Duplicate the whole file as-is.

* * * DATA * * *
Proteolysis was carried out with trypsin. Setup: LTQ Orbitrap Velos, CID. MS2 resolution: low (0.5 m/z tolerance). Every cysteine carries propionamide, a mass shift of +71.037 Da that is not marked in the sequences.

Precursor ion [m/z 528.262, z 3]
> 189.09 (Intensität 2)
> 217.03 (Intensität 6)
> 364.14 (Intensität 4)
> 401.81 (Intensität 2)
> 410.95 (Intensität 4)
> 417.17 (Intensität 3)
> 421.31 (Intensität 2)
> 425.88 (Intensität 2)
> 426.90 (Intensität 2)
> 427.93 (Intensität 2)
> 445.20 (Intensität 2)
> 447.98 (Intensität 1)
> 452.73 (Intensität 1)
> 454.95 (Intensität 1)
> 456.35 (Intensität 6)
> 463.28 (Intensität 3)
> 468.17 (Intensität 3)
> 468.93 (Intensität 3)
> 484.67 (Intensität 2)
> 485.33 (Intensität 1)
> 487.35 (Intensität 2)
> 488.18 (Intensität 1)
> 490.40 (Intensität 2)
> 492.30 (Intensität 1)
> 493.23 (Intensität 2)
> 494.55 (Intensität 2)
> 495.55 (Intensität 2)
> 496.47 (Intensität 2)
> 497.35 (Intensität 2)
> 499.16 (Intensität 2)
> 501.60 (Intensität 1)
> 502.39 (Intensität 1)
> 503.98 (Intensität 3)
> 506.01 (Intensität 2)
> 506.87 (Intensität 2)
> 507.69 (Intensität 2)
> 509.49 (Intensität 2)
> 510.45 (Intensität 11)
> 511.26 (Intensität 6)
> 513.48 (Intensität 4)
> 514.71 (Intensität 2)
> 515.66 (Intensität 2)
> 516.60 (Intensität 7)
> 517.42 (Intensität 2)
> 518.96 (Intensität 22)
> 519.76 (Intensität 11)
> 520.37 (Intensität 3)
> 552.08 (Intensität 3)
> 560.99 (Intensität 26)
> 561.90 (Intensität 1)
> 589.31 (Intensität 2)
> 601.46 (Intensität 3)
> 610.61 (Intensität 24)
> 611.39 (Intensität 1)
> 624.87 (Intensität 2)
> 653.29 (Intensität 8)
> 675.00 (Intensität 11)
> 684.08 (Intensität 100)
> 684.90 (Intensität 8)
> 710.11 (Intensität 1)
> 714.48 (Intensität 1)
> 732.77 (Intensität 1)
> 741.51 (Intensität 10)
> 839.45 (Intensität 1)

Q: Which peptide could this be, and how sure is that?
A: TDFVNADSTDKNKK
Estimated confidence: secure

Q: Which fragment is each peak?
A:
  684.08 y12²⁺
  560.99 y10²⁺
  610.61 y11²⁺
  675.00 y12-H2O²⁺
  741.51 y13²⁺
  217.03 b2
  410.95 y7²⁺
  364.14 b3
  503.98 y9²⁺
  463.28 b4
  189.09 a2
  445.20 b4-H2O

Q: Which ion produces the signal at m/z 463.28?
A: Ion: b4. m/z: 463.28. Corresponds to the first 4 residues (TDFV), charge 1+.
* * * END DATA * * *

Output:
Proteolysis was carried out with trypsin. Setup: LTQ Orbitrap Velos, CID. MS2 resolution: low (0.5 m/z tolerance). Every cysteine carries propionamide, a mass shift of +71.037 Da that is not marked in the sequences.

Precursor ion [m/z 528.262, z 3]
> 189.09 (Intensität 2)
> 217.03 (Intensität 6)
> 364.14 (Intensität 4)
> 401.81 (Intensität 2)
> 410.95 (Intensität 4)
> 417.17 (Intensität 3)
> 421.31 (Intensität 2)
> 425.88 (Intensität 2)
> 426.90 (Intensität 2)
> 427.93 (Intensität 2)
> 445.20 (Intensität 2)
> 447.98 (Intensität 1)
> 452.73 (Intensität 1)
> 454.95 (Intensität 1)
> 456.35 (Intensität 6)
> 463.28 (Intensität 3)
> 468.17 (Intensität 3)
> 468.93 (Intensität 3)
> 484.67 (Intensität 2)
> 485.33 (Intensität 1)
> 487.35 (Intensität 2)
> 488.18 (Intensität 1)
> 490.40 (Intensität 2)
> 492.30 (Intensität 1)
> 493.23 (Intensität 2)
> 494.55 (Intensität 2)
> 495.55 (Intensität 2)
> 496.47 (Intensität 2)
> 497.35 (Intensität 2)
> 499.16 (Intensität 2)
> 501.60 (Intensität 1)
> 502.39 (Intensität 1)
> 503.98 (Intensität 3)
> 506.01 (Intensität 2)
> 506.87 (Intensität 2)
> 507.69 (Intensität 2)
> 509.49 (Intensität 2)
> 510.45 (Intensität 11)
> 511.26 (Intensität 6)
> 513.48 (Intensität 4)
> 514.71 (Intensität 2)
> 515.66 (Intensität 2)
> 516.60 (Intensität 7)
> 517.42 (Intensität 2)
> 518.96 (Intensität 22)
> 519.76 (Intensität 11)
> 520.37 (Intensität 3)
> 552.08 (Intensität 3)
> 560.99 (Intensität 26)
> 561.90 (Intensität 1)
> 589.31 (Intensität 2)
> 601.46 (Intensität 3)
> 610.61 (Intensität 24)
> 611.39 (Intensität 1)
> 624.87 (Intensität 2)
> 653.29 (Intensität 8)
> 675.00 (Intensität 11)
> 684.08 (Intensität 100)
> 684.90 (Intensität 8)
> 710.11 (Intensität 1)
> 714.48 (Intensität 1)
> 732.77 (Intensität 1)
> 741.51 (Intensität 10)
> 839.45 (Intensität 1)

Q: Which peptide could this be, and how sure is that?
A: TDFVNADSTDKNKK
Estimated confidence: secure

Q: Which fragment is each peak?
A:
  684.08 y12²⁺
  560.99 y10²⁺
  610.61 y11²⁺
  675.00 y12-H2O²⁺
  741.51 y13²⁺
  217.03 b2
  410.95 y7²⁺
  364.14 b3
  503.98 y9²⁺
  463.28 b4
  189.09 a2
  445.20 b4-H2O

Q: Which ion produces the signal at m/z 463.28?
A: Ion: b4. m/z: 463.28. Corresponds to the first 4 residues (TDFV), charge 1+.